An article in New York State Conservationist includes Hobart and William Smith as among the institutions to contain specimens of the extinct species, the passenger pigeon. The birds are part of an extensive collection amassed by Elon Howard Eaton, who established the Colleges’ biology department. An article about Eaton’s collection is available on the Daily Update.
The New York State Conservationist article notes, “Once thought to be one of the most common birds in the world-at one time, one in four birds in North America was thought to be passenger pigeons-the population went from billions to none over the span of roughly 50 years.”
The article provides a list of locations throughout New York State where passenger pigeon specimens are on display, Eaton Hall at HWS among them.
The full article about the passenger pigeon and locations of existing specimens follows and is online.
New York State Conservationist
Celebrating the once-abundant passenger pigeon
Jeremy Taylor • October 2014
On September 1, 1914, a river of feathers ran dry. Martha, the last living passenger pigeon, had died. Martha’s passing at the Cincinnati Zoo marked the first time that we knew exactly-down to the hour-when a species went extinct.
Once estimated to number 3 to 5 billion strong (and some suggest as many as 9 billion), the passenger pigeon’s extinction was largely facilitated through market hunting for human food and the technological advances of the railroad and telegraph. Telegraphs allowed gunners to rapidly spread word about the location of flocks of the birds, and the railroads provided a means to both reach the flocks and to send the carcasses to cities for processing and distribution.
Flocks of passenger pigeons numbering in the millions or even billions once blocked out the sun for hours or days at a time, taking on the appearance of a vast feathered river moving across the sky. A colonial nester, the massive nesting colonies sometimes covered dozens or even hundreds of acres of forest. Large colonies of passenger pigeons could be found throughout the eastern and central United States, and into eastern Canada. A large colony once located near Tupper Lake was said to contain “hundreds of thousands of pigeons.”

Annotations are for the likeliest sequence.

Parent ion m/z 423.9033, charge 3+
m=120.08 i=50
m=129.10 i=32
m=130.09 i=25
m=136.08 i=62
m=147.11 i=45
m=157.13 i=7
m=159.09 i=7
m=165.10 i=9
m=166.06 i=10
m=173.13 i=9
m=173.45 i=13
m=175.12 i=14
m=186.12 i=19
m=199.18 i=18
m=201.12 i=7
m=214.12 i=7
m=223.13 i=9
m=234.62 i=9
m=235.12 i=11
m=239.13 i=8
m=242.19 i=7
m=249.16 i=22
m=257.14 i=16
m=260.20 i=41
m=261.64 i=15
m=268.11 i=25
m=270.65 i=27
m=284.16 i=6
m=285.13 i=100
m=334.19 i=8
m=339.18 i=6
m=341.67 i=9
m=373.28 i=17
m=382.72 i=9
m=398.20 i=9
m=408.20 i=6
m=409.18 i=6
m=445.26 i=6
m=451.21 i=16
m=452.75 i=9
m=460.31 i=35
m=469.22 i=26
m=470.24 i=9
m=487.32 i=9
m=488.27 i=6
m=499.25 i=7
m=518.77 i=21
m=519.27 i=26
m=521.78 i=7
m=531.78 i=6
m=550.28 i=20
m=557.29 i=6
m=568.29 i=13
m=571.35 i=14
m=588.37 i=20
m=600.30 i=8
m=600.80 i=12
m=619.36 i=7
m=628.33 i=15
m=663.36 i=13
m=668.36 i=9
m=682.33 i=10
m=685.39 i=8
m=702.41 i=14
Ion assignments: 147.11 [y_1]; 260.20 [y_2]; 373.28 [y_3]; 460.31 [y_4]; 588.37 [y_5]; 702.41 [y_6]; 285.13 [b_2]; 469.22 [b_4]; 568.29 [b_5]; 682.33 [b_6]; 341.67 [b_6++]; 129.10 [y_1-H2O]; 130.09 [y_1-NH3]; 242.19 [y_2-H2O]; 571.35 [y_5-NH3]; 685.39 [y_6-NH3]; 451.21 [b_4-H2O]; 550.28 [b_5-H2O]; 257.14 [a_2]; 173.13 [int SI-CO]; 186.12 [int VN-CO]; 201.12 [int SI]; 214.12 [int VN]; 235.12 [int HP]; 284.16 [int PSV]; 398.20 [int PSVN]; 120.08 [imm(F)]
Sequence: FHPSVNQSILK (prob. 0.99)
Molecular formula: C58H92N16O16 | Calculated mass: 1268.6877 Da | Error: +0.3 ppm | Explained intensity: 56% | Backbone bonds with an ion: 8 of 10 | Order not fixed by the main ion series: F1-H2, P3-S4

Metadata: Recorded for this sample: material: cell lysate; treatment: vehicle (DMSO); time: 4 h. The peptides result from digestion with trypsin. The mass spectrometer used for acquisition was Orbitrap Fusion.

For a fascinating overview of the passenger pigeon in NYS and the Adirondacks, see: “Extinction: Passenger Pigeons in the Adirondacks” in Adirondack Almanack. Once thought to be one of the most common birds in the world-at one time, one in four birds in North America was thought to be passenger pigeons-the population went from billions to none over the span of roughly 50 years.
In New York State, passenger pigeon bones have been found in several archeological sites; passenger pigeons also played an important role in the lives of the Seneca and other indigenous groups. With the expansion of the railroad westward, Buffalo became a center of the passenger pigeon trade.
You might be surprised to learn that there are more than a dozen locations throughout the state where specimens of passenger pigeons can be seen on display. Some are permanent displays; others are special displays put together for the centenary of Martha’s passing. Below is a list of some places that have pigeons on display.
Adirondack Museum (Blue Mountain Lake)-One passenger pigeon is on permanent display, on loan from the Pember Museum. Visit the Adirondack Museum website or call (518) 352-7311 for more information.
American Museum of Natural History (NYC)-Passenger pigeons are on display in the “Birds of NY” exhibit on the third floor, as well as in the Theodore Roosevelt rotunda and John Burroughs exhibit on the first floor. Visit the American Museum of Natural History website or call (212) 769-5100 for more information.
Buffalo Museum of Science (Buffalo)-At present, there are some specimens on exhibit in the “Digging into Western New York’s Past” gallery. In addition, a planned February 2015 display covering extinction will feature passenger pigeons. Visit the Buffalo Museum of Science website or call (716) 896-5200 for more information.